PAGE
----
Washington, March 24 (ANI): Scientists have developed and successfully tested a unique wave-generating machine that mimics the activity of real-life tsunamis with unprecedented realism, which would help protect against future catastrophe.
The simulator, tested in an Oxfordshire laboratory, has copied the first massive wave of the 2004 Boxing Day tsunami.
Developed and built with Engineering and Physical Sciences Research Council (EPSRC) funding, the tsunami generator will improve understanding of how tsunamis behave.
Mounted in a 45 metre-long wave channel, the tsunami generator uses a pneumatic (air-driven) system comprising a fan and control valves to suck up water into a tank and then release it in a controlled way.
This makes the facility fundamentally different from all other wave simulators worldwide, which generally use pistons to produce waves by pushing at the water.
The new pneumatic technique has a range of advantages over a piston-based approach. In particular, tests by UCL researchers at HR Wallingford have shown that it can reproduce the draw-down phenomenon that is characteristic of 'trough-led' tsunamis where the sea is sucked out first before rushing back towards the shoreline.
Within the wave channel, or 'flume', the waves created by the tsunami generator are directed over a model coastal slope, enabling their behaviour and effects to be studied in detail.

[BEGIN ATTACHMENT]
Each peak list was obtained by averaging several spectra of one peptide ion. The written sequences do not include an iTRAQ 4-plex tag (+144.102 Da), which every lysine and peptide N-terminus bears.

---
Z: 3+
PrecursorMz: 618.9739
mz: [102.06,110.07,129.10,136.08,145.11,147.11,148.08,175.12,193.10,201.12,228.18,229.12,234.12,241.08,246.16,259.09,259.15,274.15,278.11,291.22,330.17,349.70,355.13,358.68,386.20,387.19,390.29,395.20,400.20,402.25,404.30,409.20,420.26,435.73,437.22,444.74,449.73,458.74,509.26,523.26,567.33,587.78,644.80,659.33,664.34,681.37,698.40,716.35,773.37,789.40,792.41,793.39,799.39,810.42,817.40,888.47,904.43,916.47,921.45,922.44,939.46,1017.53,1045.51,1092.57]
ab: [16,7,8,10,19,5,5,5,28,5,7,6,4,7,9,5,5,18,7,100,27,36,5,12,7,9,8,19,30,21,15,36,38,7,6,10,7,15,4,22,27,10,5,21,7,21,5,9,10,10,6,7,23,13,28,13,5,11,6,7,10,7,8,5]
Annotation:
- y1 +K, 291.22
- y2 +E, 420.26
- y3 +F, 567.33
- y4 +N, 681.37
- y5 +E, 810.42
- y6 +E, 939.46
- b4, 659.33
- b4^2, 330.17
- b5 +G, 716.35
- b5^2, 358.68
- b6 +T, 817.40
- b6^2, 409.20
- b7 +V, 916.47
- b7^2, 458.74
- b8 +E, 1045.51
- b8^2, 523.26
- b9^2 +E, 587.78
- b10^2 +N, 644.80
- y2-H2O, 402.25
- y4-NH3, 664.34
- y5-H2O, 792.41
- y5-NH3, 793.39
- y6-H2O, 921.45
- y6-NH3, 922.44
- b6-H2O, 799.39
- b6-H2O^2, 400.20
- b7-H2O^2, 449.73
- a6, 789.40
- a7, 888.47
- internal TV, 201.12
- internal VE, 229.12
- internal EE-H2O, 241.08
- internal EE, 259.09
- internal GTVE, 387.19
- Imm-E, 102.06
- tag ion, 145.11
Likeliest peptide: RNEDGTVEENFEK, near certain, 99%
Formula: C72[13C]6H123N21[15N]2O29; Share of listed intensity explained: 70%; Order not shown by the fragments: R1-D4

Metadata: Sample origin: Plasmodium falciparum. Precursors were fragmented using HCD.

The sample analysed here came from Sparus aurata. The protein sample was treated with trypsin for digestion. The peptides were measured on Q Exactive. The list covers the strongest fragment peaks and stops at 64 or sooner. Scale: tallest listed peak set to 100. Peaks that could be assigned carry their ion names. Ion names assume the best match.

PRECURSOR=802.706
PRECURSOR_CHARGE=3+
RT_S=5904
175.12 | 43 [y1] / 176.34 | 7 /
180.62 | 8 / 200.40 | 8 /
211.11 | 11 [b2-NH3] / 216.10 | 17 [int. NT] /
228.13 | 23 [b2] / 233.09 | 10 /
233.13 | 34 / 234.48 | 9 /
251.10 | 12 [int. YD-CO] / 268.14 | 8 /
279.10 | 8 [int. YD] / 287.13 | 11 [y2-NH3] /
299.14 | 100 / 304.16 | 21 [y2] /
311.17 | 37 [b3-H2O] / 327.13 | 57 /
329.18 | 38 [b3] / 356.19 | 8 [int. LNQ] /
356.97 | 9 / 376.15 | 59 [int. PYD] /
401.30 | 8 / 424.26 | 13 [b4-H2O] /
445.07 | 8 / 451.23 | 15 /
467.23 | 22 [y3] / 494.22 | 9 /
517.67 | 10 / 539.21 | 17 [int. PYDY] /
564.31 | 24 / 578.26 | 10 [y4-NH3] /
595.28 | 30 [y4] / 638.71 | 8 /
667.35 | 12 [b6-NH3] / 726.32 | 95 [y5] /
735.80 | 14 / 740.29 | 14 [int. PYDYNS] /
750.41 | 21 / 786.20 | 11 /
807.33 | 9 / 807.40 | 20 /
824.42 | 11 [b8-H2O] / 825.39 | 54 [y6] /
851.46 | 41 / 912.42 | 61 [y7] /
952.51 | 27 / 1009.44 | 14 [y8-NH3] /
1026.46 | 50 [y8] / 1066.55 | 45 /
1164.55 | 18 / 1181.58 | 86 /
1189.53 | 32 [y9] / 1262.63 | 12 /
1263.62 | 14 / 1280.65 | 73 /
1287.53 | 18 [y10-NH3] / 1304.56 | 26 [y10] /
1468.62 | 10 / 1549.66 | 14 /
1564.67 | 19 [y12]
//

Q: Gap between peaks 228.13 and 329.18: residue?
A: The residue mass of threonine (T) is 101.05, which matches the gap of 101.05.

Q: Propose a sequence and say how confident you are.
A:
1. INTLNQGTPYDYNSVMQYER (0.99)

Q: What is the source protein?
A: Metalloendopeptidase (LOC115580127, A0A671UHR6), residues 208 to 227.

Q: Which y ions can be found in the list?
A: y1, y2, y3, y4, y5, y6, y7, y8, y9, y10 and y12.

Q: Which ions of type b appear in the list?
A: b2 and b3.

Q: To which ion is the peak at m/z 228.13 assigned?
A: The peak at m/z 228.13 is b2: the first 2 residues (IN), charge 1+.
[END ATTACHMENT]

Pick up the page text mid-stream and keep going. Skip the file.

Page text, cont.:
Specifically, tests with this facility will be used to enhance understanding of the water flows and forces unleashed by tsunamis.
This will aid development of more effective evacuation guidelines for parts of the world potentially at risk from future tsunamis.
This will enable buildings and infrastructure in vulnerable parts of the world to be designed and built in ways that help them withstand these destructive events.
Moreover, because this understanding will make it easier to predict the behaviour of tsunamis at shorelines and when they move inland, the tsunami generator will make it possible to strengthen emergency and contingency planning at regional, national and individual community level.
According to said Dr Tiziana Rossetto, EPICENTRE's Director, "We've already used the generator to mimic the 2004 Indian Ocean tsunami at 1:75scale. The data gathered should be validated and then made available to the scientific community within the next two years." (ANI)